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Progressive Movement

The Progressive movement, around 1900, definitely included Teddy Roosevelt, but it is not so clear he started it. The James brothers sound like a better source.

New topic 2013-11-04 15:24:59 contents

William James and the Progressive Movement

William James

Howard Callaway, noted historian, recently held forth at a meeting of the Franklin Inn Club about the Progressive Movement of the early 20th Century. His interesting point was that perhaps William James really started it all. The James brothers, William and Henry, were very rich, and spent nearly twenty years in Europe. Their ideas may not have originated in Europe, but they certainly had a European tinge to them. Perhaps it is fair to surmise that the Progressives grew out of reaction to the Gilded Age, around 1870, which Howard feels was the last great episode of globalization before the present one.

In spite of the very European origins of Queen Victoria and her family, the British aristocracy has always feared and distrusted Europe. When Britain discovered it couldn't conquer Europe (or America), it turned its attention to developing a great commercial empire by colonizing Africa and East Asia. That led to building a Navy, and establishing naval refueling stations at strategic places around the globe. Meanwhile the Spanish empire was deteriorating, and colonization took on the form of competition between England, France and Germany for the remnants of the Spanish empire. For background music, the Dreyfus episode led to, or was prompted to lead to, an anti-military attitude that had considerable world-wide effect,essentially none of the above. In time, the none of above military attitude fused with Progressivism of the environmental sort which viewed industrialization as the enemy.

William McKinley

In a sense, American attitudes were influenced by William McKinley, who managed to convince labor they would be better off by advancing the cause of their bosses. Part of the reaction to this was the Populism of William Jennings Bryan and Robert LaFollette. McKinley's assassination and the promotion of Teddy Roosevelt was an unexpected turning point in American politics. Meanwhile, Admiral Dewey's fleet was stationed in Hong Kong. This association between America and Great Britain, along with secret German attempts to intervene in unobtrusive ways during the Spanish-American War were important factors in the later alliance between Britain and America in World War I. The burgeoning alliance between labor and management which McKinley was well along toward making the dominant force in American politics, was thus precipitously switched toward Progressivism by McKinley's assassination, which revealed he had made the one major blunder of selecting Teddy Roosevelt as his vice president, who in turn made the same blunder in reverse by selecting William Howard Taft as his own successor. The splitting of the Republican party between Roosevelt and Taft made possible the election of Woodrow Wilson, the college professor.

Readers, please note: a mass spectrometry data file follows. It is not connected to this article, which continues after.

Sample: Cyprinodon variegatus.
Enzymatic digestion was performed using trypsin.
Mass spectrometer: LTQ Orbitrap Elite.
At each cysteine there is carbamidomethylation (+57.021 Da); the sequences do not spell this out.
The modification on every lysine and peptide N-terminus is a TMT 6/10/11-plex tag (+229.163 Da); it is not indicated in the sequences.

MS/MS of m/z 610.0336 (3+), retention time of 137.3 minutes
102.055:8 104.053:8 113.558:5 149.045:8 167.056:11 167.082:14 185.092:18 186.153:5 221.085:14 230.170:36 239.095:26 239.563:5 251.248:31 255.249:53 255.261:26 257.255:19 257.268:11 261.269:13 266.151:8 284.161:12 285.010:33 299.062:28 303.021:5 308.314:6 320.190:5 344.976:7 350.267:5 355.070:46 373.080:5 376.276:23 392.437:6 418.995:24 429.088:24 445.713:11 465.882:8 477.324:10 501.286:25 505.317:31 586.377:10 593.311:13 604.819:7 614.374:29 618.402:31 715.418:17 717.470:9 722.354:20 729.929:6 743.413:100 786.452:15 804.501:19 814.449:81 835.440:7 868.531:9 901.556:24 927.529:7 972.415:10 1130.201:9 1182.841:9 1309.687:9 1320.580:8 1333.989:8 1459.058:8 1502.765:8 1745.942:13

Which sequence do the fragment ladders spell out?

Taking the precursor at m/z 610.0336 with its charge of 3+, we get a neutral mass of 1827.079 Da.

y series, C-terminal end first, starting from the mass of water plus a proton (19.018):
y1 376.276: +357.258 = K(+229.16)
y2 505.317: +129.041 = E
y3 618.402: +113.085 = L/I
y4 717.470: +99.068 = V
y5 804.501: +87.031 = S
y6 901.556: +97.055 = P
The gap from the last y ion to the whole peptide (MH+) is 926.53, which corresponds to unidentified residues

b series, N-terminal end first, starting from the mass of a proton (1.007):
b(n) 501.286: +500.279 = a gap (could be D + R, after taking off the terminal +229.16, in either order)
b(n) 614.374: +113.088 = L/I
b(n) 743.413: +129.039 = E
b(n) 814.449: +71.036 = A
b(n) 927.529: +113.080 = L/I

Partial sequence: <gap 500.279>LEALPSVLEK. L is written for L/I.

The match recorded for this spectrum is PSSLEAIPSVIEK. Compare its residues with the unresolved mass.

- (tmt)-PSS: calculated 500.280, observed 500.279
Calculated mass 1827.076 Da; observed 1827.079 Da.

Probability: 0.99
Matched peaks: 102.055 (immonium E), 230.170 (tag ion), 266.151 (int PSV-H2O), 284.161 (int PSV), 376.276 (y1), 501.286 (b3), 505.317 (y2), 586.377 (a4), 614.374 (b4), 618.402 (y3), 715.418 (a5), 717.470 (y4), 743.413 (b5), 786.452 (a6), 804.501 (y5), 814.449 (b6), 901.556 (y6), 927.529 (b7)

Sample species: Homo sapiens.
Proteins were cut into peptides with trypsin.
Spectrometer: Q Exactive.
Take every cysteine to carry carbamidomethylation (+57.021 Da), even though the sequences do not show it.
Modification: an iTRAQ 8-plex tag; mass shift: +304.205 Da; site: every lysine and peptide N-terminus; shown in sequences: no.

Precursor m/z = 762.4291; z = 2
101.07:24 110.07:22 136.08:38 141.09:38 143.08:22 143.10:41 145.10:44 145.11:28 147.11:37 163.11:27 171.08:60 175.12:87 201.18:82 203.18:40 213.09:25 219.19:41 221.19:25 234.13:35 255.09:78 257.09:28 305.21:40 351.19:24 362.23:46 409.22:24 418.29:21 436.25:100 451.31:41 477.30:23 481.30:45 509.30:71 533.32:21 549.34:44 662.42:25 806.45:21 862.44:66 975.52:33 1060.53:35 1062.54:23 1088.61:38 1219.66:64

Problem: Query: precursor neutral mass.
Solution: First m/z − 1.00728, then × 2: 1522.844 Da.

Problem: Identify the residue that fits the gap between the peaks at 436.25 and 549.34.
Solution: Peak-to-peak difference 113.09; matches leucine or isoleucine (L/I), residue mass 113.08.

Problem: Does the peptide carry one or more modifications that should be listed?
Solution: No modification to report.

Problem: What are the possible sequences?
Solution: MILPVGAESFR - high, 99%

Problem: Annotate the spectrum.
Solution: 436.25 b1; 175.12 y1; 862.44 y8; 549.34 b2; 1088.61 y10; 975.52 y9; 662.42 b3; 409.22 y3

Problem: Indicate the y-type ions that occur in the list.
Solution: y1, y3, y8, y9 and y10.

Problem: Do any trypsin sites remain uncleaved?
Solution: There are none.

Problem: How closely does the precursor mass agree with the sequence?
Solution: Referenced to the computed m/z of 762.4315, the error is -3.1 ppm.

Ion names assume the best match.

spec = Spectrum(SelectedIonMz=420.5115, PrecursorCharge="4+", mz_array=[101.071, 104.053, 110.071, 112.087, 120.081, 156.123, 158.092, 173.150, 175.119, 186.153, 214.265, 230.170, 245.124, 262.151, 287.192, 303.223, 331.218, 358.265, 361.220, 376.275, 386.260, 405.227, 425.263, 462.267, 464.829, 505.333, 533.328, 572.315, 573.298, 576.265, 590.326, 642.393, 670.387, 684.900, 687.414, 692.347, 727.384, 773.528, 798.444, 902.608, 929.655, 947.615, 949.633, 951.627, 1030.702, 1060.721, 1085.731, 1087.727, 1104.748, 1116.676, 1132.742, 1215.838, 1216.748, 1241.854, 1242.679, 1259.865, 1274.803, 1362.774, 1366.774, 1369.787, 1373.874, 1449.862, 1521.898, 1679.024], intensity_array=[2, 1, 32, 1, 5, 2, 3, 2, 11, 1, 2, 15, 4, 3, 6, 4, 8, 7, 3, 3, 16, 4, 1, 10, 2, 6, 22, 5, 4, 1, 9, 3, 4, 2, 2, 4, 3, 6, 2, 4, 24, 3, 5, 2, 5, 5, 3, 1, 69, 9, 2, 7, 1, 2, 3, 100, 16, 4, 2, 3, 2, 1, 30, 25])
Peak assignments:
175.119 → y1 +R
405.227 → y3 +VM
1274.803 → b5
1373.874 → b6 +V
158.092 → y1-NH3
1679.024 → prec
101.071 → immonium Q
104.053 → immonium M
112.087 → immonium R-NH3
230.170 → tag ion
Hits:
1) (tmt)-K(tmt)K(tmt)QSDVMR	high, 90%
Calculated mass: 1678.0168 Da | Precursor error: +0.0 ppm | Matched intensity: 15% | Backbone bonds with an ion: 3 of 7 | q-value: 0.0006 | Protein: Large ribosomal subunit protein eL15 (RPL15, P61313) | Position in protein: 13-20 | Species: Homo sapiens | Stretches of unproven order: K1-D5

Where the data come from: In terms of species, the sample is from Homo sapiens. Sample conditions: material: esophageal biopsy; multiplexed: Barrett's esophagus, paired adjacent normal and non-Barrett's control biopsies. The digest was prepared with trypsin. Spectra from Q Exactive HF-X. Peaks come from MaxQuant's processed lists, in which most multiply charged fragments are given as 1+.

It thus can be concluded that the repeated switching between Conservatism and Progressivism during the Presidencies of McKinley through Wilson was the main source of the present rearranged coalitions we call the Republican and Democratic parties. It only remained for Franklin Roosevelt to complete the process by fitting the South, Catholics and Jews into the Democratic alliance, and Richard Nixon to undo it partially with switching the South and the Catholics back into the Republican party. The demography of the parties has changed more than the ideology, which tends more toward a coalition of business and Southerners versus blue-stocking progressives linked with labor union populists. Underlying all of this is the general acknowledgement of the need for a two-party system. Instead of having five or six small parties, the ultimate choice is whether a dissatisfied subparty is disaffected enough to switch parties. The nation is geographically so large and the subgroups so scattered that almost everyone except recent immigrants instinctively respects the two-party imperative.

That Damned Cowboy

{Teddy Roosevelt}
Teddy Roosevelt

Republican Presidential Convention of 1900 was held across the street from what is now Children's Hospital at 34th and Spruce Streets. Although the re-nomination of an incumbent President (McKinley) is always a boring, foregone conclusion, the Vice-Presidential nomination in this case was a hilarious circus. Boss Platt of New York hated Governor Teddy Roosevelt,and wanted him out of Albany. So he persuaded Boss Matthew Quay of Pennsylvania to engineer Roosevelt's nomination as Vice President, which Quay did by threatening to deprive the Southern states of half their seats at the next convention, then relenting when they agreed to vote for Roosevelt. This was highly displeasing to Boss Mark Hanna of Ohio, the National Chairman, who didn't like Roosevelt, and hated even worse to be beaten on any issue. It looked like Roosevelt was going to win, except for one thing. Roosevelt didn't want the job, which is a notorious political dead end. In the event, after much scheming and rumoring, Roosevelt was the unanimous choice of the convention, except for one vote. He voted against himself.